In his report and court testimony, Dr. Wright readily acknowledged that Cherie had been the primary parent during the marriage. He went on, however, to list various accommodations Alan had already made that would help him become a more involved father going forward. For example, Alan had successfully adjusted his schedule to allow him to work from home on Wednesday and Friday afternoons. He had also made plans to move into a larger apartment. Dr. Wright stressed Alan’s commitment to living no more than a few miles away from Cherie, in spite of the challenge posed by the high rents in that area. This showed, Dr. Wright believed, that Alan understood the importance of making it easy for the kids to travel back and forth between homes.

Dr. Wright recommended extending Alan’s alternate weekends from Fridays after school until Monday morning drop-offs. He also recommended that Alan pick up the kids from school every Wednesday and keep them overnight until Thursday mornings. Finally, he echoed Dr. Hale’s suggestion about incorporating Skype calls into the schedule.

The Court’s Findings and Conclusions

At the conclusion of the court hearing, the judge made findings of fact on each element of the child custody statute, N.J.S.A. § 9:2-4. The findings reflected his acceptance of all testimony and written reports regarding both Cherie’s historical role as primary parent and Alan’s recent substantial efforts to become a more involved father. The judge then noted that the child custody statute encourages frequent and continuing contact between children and both parents, and also supports parenting arrangements that encourage both parents to share in the rights and responsibilities of child rearing. The schedule proposed by Dr. Wright, the judge concluded, appeared to be more in keeping with this philosophy. The judge ordered the parents to immediately implement Dr. Wright’s schedule. They were free to modify the schedule by mutual agreement as it pertained to pick up and drop off times or specific dates, but neither of them was to change the split of parenting time without a written agreement signed by both parties, or a court order to the contrary.

Alan and Cherie Reflect on Their Results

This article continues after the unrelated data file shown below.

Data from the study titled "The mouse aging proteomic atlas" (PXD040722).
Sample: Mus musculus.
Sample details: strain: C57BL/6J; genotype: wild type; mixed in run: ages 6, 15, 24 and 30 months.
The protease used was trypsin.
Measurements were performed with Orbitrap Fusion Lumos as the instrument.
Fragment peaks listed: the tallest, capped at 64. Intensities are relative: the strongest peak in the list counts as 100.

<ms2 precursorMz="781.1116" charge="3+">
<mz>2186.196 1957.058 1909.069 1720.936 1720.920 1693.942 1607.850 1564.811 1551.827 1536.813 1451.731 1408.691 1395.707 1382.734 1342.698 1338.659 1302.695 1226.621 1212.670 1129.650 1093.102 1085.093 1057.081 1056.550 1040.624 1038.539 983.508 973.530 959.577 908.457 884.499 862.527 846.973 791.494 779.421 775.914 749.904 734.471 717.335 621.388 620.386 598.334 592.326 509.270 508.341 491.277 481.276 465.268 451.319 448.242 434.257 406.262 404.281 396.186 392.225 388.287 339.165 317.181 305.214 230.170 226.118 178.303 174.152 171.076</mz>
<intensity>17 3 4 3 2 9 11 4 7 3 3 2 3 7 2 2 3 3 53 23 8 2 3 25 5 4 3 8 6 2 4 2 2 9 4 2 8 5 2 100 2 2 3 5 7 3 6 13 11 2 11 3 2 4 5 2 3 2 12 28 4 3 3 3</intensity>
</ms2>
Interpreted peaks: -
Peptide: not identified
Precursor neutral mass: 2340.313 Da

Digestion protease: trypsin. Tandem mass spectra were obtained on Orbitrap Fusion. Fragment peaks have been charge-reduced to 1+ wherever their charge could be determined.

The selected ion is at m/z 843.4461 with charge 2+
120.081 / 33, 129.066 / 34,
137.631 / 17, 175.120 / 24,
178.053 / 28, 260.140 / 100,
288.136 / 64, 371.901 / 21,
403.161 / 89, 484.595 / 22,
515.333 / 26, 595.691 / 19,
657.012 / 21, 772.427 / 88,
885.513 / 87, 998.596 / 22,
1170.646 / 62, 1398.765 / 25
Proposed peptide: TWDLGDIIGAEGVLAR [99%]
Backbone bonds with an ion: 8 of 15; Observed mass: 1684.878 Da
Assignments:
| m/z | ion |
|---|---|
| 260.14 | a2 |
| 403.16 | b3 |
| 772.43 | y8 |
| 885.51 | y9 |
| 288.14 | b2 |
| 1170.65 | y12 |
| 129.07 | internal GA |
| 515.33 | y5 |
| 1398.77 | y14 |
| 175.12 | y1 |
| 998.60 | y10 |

While Alan was reasonably satisfied with the parenting schedule ordered by the court, he was appalled that he had ended up paying over $40,000 in fees to his attorney and his child custody evaluator. Cherie was even more appalled. She too had come away with astronomical fees, and her own custody expert had recommended that Alan have more time than Cherie thought was reasonable. She complained bitterly to her attorney about this result. Eventually however, she realized that Mr. Ballan had told her from the very beginning that Alan was likely to end up with more time. Cherie reflected that perhaps the result was fair after all. Alan had not received equal time, just a chance to become more involved and prove himself as a father. Cherie felt both frustrated and rather foolish. The result was in between the positions each of them had staked out originally. Why had they not been able to negotiate to the same place without spending all that money?

There is usually a better alternative than a contentious court battle to resolve a parenting dispute. Mediation is one of those alternatives, and there are flexible options available within the mediation process. In our next post, we will see how Megan and Derek approach their parenting dispute.

If you are considering using private mediation to resolve your parenting disputes, the talented mediators at Weinberger Mediation Center can help you negotiate a fair solution and stay out of court. Contact us today for a free consultation.